EU AI Regulation Agreement: France, Germany, and Italy Forge a Path Forward


  • France, Germany, and Italy have jointly formulated an agreement on AI regulation in Europe.
  • The agreement aims to create consistent AI regulations for all providers, regardless of their size.
  • It accelerates ongoing negotiations within the European Commission, Parliament, and EU Council.
  • Disagreements over AI regulation had previously hindered progress in the European Parliament.
  • The agreement calls for universal binding standards with the possibility of sanctions for non-compliance.
  • A European authority will oversee compliance with these standards.
  • Germany emphasizes regulating AI applications rather than the technology itself.
  • The agreement seeks to strike a balance between harnessing AI opportunities and managing associated risks.

Main AI News:

In a landmark development, France, Germany, and Italy have jointly crafted an agreement outlining the future regulatory framework for artificial intelligence (AI) within Europe. This pivotal accord, as revealed in an exclusive document obtained by Reuters, is set to expedite deliberations at the European level, ushering in a new era of AI governance.

The core of this agreement centers on a set of commitments, both voluntary and binding, to be embraced by AI providers, irrespective of their size, operating within the European Union. The overarching objective is to establish a cohesive stance on AI regulation across the region.

The European Commission, European Parliament, and EU Council have been actively engaged in negotiations to determine the strategic positioning of the EU in the global AI landscape. This agreement represents a significant step toward harmonizing their efforts.

Back in June, the European Parliament introduced the AI Act, a comprehensive framework designed to mitigate the inherent risks associated with AI applications, while simultaneously harnessing the transformative potential of AI. However, recent disagreements over the treatment of foundation models threatened to stymie progress, leading to a walkout by some members of the European Parliament during discussions with member state representatives.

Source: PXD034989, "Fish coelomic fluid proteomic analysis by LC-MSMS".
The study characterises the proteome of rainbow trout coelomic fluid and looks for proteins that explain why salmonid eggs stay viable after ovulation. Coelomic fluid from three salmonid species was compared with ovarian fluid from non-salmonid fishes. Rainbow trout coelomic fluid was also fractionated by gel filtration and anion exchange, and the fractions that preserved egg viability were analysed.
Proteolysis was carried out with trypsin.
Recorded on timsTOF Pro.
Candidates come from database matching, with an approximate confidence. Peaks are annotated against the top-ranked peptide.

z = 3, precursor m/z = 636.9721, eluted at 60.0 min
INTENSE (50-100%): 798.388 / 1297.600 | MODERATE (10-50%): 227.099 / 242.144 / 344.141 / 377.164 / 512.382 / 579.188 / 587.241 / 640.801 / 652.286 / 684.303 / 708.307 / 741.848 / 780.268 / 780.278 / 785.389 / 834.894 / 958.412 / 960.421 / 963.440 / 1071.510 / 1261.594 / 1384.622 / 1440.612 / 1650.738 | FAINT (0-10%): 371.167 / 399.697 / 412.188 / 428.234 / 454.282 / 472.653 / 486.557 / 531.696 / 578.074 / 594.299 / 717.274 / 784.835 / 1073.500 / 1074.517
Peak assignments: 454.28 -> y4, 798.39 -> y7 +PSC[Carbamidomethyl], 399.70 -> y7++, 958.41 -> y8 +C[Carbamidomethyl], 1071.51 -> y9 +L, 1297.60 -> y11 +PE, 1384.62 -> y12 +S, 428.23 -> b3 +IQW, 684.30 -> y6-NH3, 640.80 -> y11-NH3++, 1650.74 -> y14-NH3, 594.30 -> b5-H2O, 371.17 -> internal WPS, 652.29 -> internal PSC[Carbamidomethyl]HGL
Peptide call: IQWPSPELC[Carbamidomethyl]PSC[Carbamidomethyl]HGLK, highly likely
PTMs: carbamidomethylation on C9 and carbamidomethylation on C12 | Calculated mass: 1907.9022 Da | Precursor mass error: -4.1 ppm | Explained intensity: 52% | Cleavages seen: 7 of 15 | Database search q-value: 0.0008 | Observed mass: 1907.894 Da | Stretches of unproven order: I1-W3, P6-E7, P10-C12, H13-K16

Among the larger member states, France, Germany, and Italy were notable for their resistance to excessive regulation, a stance that jeopardized the passage of the legislation during this parliamentary session. However, this agreement signifies a shift in perspective.

A crucial aspect of this agreement is the call for the code of conduct and transparency standards to be universally binding, rather than selectively enforced. Initially, no punitive measures will be imposed, but provisions for sanctions will be put in place if violations emerge after a specified grace period. Furthermore, the agreement outlines the establishment of a European authority tasked with monitoring compliance with these standards.

Germany’s Economy Ministry, working in conjunction with the Ministry of Digital Affairs, has emphasized that the focus of regulation should not be on AI technology itself, but rather on its application. According to Digital Affairs Minister Volker Wissing, the aim is to regulate AI applications to ensure that Europe remains a formidable player in the global AI arena.

Franziska Brantner, State Secretary for Economic Affairs, stressed the importance of striking a delicate balance between seizing the opportunities presented by AI and mitigating the associated risks. She remarked, “We have developed a proposal that can ensure a balance between both objectives in a technological and legal terrain that has not yet been defined.


The EU AI regulation agreement signifies a significant step toward establishing a standardized framework for AI governance in Europe. This development promotes regulatory clarity and consistency, instilling confidence in AI stakeholders. It encourages responsible AI development and usage, ultimately fostering a more secure and competitive AI market within the European Union.